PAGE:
Council OKs repairs for police fleet
by Jennifer Cohron
Dec 14, 2012 | 1866 views | 0 0 comments | 8 8 recommendations | email to a friend | print
CORDOVA — Until recently, the Cordova Police Department’s fleet of eight vehicles included only one that was operational, and even it had bald tires and a busted headlight that one of the officers fixed.

“They weren’t fit to joy ride around town, much less patrol,” Mayor Drew Gilbert said of the units prior to the council approving more than $5,000 in repairs Tuesday night.

Nearly $3,850 was spent to get three vehicles in working order — a 2004 Ford Crown Vic, a 2005 Ford Crown Vic and a 2008 Dodge Charger. The city also paid more than $1,200 for new tires for two 2005 Chevrolet Tahoes.

“They were on racing slicks. It wasn’t safe for our officers to even be in those units,” Gilbert said during the meeting.

During the discussion of expenses, council member Warren Branch questioned whether the department needed all eight vehicles and if some could be sold.

Gilbert said the council could look into replacing some of the vehicles but that the department needs enough so that one unit is not being driven in back-to-back shifts.

Chief Nick Smith also announced during his update on the department that he has assigned patrol vehicles to each officer based on seniority and employment status.

Smith said in a follow-up interview Thursday that when he stepped into his new position at Cordova, one vehicle was being driven around-the-clock. After the recent repairs, the department now has six vehicles that are street worthy — two Crown Vics, two Chargers and two Tahoes.

“We assigned each officer their own patrol car because they take better care of it and it makes the car last longer when you don’t have it running constantly,” Smith said.

One full-time officer and a part-time officer are currently sharing a vehicle due to a lack of cars.

The department has a 2003 Crown Vic donated from Cullman and a 2001 Chevrolet Tahoe formerly used as the chief’s vehicle that are not in working order.

Smith said that in the coming months, he would like to look into replacing the current fleet with better-quality vehicles. He is also interested in working with the mayor and council to bring some uniformity to the fleet. “Right now, there isn’t a single car out there that matches,” Smith said. “Once you get everything looking the same, when you see a police vehicle you will know it’s Cordova’s.”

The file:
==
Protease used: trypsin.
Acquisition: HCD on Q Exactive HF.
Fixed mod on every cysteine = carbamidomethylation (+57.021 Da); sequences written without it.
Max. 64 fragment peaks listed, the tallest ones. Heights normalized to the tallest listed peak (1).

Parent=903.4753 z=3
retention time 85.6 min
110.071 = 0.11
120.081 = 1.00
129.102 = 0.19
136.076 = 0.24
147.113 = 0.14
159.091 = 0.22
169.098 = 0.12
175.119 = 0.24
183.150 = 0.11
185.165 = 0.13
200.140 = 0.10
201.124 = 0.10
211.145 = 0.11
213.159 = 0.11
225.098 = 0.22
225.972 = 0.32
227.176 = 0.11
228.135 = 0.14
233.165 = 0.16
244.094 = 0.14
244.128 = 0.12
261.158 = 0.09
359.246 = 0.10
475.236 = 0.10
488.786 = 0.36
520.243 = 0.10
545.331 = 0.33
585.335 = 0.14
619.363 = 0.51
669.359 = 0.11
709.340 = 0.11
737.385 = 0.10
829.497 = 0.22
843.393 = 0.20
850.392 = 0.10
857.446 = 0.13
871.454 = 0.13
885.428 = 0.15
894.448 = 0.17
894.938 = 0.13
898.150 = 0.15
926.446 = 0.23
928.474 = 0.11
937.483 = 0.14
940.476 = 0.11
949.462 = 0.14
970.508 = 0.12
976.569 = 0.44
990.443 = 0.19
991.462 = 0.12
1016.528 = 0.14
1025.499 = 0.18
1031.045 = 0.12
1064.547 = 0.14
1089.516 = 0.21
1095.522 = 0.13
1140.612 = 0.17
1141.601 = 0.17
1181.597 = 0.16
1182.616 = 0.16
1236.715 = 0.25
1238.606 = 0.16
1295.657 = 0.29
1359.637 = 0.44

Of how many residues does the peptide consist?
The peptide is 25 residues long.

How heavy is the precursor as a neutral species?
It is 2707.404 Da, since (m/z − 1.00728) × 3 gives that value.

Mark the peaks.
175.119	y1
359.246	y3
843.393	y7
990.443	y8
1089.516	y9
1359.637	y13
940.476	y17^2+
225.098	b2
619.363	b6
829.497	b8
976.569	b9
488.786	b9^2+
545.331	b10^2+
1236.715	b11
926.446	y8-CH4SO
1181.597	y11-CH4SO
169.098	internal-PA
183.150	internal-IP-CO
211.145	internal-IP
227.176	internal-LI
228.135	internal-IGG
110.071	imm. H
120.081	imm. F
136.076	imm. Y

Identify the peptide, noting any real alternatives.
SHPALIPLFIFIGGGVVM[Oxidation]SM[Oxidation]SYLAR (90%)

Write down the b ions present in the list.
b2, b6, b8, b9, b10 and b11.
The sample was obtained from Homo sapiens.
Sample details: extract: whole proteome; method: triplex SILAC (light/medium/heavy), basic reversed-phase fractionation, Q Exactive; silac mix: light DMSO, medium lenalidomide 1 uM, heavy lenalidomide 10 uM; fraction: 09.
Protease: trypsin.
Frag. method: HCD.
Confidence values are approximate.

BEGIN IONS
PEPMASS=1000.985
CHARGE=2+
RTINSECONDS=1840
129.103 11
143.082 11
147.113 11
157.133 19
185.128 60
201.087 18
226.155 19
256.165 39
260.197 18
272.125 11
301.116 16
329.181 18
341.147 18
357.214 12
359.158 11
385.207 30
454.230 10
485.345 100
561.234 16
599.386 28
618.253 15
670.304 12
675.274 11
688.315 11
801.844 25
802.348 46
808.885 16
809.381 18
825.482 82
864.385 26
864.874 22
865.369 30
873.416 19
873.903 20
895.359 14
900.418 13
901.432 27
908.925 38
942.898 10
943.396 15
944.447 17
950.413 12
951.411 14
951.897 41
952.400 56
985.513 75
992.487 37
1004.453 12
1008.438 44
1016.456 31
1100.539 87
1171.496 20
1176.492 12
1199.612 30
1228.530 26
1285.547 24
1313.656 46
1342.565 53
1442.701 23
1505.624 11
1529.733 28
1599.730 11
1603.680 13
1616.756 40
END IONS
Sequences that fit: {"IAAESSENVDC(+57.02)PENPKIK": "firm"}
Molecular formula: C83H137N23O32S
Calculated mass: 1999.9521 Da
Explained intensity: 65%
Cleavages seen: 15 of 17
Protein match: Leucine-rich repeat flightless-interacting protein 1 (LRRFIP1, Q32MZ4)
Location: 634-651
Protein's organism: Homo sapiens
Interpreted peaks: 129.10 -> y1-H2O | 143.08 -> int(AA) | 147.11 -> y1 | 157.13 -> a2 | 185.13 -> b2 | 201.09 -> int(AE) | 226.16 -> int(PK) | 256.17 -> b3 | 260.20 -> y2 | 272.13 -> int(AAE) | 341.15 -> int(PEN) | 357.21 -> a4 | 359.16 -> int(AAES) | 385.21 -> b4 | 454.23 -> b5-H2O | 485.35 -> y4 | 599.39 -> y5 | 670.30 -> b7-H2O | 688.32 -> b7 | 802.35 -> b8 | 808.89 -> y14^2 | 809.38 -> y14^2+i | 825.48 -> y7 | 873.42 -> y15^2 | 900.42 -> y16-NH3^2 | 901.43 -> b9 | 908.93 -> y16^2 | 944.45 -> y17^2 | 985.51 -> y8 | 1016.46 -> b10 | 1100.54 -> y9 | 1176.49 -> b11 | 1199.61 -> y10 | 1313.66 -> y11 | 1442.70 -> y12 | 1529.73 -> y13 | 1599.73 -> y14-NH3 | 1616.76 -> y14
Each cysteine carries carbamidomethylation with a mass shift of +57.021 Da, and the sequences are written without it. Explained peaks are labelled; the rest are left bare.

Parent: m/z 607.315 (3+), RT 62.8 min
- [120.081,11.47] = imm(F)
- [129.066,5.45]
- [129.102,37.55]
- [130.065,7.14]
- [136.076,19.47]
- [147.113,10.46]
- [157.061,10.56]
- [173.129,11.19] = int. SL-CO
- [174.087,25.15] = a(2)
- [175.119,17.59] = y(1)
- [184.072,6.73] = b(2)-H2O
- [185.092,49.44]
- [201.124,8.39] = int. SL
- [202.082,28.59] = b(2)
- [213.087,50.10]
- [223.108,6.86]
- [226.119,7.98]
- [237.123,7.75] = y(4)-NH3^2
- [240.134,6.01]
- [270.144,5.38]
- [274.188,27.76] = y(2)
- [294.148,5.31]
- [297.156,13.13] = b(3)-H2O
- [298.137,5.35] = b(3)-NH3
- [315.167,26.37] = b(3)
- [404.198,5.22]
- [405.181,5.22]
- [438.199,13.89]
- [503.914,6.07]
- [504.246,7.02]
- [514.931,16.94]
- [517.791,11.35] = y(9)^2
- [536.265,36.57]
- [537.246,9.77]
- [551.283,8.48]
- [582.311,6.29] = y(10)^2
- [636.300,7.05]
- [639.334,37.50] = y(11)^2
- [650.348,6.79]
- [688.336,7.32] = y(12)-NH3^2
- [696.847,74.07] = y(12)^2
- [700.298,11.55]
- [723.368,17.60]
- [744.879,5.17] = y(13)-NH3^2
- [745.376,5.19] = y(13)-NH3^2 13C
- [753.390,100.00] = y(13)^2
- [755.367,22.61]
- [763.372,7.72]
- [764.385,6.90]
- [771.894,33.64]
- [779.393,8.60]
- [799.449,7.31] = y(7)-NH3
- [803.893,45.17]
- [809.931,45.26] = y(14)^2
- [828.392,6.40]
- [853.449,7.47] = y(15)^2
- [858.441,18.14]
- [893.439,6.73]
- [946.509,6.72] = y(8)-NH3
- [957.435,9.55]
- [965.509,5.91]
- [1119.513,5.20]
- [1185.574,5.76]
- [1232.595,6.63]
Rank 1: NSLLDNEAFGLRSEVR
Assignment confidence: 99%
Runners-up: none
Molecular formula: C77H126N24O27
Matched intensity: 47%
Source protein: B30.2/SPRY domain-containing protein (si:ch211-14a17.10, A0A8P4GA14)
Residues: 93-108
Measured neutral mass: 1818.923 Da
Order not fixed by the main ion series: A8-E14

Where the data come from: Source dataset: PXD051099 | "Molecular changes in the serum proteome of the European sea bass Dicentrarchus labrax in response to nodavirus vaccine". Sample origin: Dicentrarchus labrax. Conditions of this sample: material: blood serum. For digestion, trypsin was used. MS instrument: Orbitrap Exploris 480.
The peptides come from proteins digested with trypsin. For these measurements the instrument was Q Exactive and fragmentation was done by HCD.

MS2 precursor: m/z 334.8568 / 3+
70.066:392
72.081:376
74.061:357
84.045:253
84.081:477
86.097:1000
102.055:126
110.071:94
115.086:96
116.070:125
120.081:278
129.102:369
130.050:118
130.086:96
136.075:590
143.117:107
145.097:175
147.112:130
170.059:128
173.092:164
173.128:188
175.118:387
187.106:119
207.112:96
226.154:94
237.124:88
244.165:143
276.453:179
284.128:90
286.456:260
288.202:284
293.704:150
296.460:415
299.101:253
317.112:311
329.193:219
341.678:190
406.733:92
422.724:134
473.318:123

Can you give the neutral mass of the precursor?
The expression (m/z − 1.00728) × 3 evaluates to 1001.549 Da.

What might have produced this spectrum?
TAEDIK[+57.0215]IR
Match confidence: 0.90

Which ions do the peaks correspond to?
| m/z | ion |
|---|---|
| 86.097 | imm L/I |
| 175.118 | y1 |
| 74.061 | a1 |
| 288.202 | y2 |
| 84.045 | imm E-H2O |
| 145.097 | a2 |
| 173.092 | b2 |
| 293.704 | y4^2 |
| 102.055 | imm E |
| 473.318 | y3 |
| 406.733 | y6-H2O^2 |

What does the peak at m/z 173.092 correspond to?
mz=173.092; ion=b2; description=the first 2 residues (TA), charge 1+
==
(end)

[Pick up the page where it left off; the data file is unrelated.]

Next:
Smith presented his first monthly police report to the mayor and council Tuesday night. Officers made 10 arrests and took 65 incident reports between Nov. 1 and Dec. 4.

The arrests were as follows: possession of drug paraphernalia, 2; possession of a controlled substance, 2; theft of property, 3; domestic violence, 2; and possession of a prescription medication, 1.

The most reports taken were for theft of property, 16, and dog complaints, 7.

Smith also announced during Tuesday’s meeting that he has established a progressive discipline policy and procedure as well as a reserve program policy and procedure for the department.

He added that his department is in the process of organizing its outstanding warrants.

“Right now, Cordova has a little over $1 million in outstanding warrants that have not been served,” Smith said.

Council member Bradley Grace expressed his appreciation for a detailed written report on the police department. Smith said he is willing to add any further information to the report that the mayor and council desire.